Surprisingly, children might be the best scientists when they are allowed to partake in naturalistic observation instead of given a crash course in quantitative methods. Children can be excellent scientists for themselves, provided that they are given some guidance and attention. Simply taking a preschool group on a trip to play in the outdoors is a great way for children to gain practice observing, interacting with, and acting upon the environment around them. Allowing children to increase their spatial cognitive skills, by perhaps giving them a map and asking them to navigate their surroundings, or to find something, is a simple task that has been shown to improve future ability to map the area around themselves cognitively (Bjorklund & Causey, 2018d). Similarly, the use of tools may improve a child’s ability to mentally manipulate objects in their mind. All of these go back to play.
While Piaget may have underestimated the abilities that young children have, it is important to respect the function of age-appropriate activities. There are many ways that learning can be fostered that do not involve using a methodology that was invented, and has taken hundreds of years to perfect, by some of the brightest adults in history. Certainly, children can understand some components of the scientific method relatively well by the time they are in fifth or sixth grade, but a preschooler is unlikely to benefit from a formal lab session.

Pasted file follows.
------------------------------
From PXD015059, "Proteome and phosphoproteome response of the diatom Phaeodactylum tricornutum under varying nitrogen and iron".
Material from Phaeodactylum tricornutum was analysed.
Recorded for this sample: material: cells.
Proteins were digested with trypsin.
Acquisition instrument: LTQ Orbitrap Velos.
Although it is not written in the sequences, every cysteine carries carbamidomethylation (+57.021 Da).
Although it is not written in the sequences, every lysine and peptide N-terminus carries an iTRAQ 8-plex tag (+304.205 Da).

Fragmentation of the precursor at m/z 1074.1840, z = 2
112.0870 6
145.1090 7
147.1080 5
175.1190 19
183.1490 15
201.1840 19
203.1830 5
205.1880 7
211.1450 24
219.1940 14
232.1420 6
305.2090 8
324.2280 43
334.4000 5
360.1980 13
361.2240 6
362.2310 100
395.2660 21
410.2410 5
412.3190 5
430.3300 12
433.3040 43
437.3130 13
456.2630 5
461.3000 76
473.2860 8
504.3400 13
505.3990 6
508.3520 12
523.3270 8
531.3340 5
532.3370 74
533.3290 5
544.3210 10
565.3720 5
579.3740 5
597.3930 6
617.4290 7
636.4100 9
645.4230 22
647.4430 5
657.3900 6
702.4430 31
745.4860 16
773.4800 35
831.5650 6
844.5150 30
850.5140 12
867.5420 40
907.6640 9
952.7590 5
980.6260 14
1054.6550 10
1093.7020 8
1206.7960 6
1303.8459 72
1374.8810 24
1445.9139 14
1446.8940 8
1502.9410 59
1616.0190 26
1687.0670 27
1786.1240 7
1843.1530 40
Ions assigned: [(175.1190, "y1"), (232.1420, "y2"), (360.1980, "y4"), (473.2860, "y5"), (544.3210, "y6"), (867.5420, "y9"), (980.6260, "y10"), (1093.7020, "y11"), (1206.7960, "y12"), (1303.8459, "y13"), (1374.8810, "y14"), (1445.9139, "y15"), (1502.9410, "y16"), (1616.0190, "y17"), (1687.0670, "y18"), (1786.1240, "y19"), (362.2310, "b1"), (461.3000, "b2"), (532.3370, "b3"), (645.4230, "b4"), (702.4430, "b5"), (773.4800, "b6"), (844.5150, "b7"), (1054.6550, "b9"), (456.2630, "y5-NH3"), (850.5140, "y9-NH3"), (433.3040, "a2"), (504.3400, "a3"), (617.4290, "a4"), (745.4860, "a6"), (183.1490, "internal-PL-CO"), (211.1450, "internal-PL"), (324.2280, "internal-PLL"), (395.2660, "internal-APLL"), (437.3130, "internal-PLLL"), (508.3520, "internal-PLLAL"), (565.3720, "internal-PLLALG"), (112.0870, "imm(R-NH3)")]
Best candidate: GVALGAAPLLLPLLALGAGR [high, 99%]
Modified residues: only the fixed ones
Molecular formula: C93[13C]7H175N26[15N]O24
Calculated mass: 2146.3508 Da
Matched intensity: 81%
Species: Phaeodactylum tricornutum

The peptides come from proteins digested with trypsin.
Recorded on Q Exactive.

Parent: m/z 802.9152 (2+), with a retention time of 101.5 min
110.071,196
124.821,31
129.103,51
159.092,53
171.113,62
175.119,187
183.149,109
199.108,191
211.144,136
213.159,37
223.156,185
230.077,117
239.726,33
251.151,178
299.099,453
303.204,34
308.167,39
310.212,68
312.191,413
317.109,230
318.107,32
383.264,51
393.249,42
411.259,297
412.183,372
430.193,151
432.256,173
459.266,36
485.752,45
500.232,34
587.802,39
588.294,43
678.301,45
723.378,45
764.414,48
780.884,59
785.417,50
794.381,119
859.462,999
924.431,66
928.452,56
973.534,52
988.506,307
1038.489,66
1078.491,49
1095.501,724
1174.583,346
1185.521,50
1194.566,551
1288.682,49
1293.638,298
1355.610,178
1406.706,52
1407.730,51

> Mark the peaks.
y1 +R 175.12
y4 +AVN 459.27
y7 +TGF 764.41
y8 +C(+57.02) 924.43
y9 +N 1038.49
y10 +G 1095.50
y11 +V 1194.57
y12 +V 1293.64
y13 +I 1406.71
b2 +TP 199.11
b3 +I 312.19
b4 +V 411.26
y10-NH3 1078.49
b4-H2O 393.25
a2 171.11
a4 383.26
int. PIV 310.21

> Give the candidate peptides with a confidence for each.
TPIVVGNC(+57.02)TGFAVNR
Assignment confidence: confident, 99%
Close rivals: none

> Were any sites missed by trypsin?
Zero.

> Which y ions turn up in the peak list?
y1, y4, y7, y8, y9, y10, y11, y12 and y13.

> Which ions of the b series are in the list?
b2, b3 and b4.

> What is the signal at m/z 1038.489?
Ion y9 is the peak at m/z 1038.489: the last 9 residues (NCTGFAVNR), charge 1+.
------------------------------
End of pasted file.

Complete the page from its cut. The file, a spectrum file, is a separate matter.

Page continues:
Bjorklund, D. F. & Causey, K. B. (2018a). Biological Bases of Cognitive Development. In Children’s Thinking: Cognitive Development and Individual Differences (Sixth Edition). SAGE Publications, Inc.
Bjorklund, D. F. & Causey, K. B. (2018b). Social Construction of Mind: Sociocultural Perspectives on Cognitive Development. In Children’s Thinking: Cognitive Development and Individual Differences (Sixth Edition). SAGE Publications, Inc.
Bjorklund, D. F. & Causey, K. B. (2018c). Thinking in Symbols: Development of Representation. In Children’s Thinking: Cognitive Development and Individual Differences (Sixth Edition). SAGE Publications, Inc.
Bjorklund, D. F. & Causey, K. B. (2018d). Development of Folk Knowledge. In Children’s Thinking: Cognitive Development and Individual Differences (Sixth Edition). SAGE Publications, Inc.
Bjorklund, D. F. & Causey, K. B. (2018e). Learning to Think on Their Own: Executive Function, Strategies and Problem Solving. In Children’s Thinking: Cognitive Development and Individual Differences (Sixth Edition). SAGE Publications, Inc.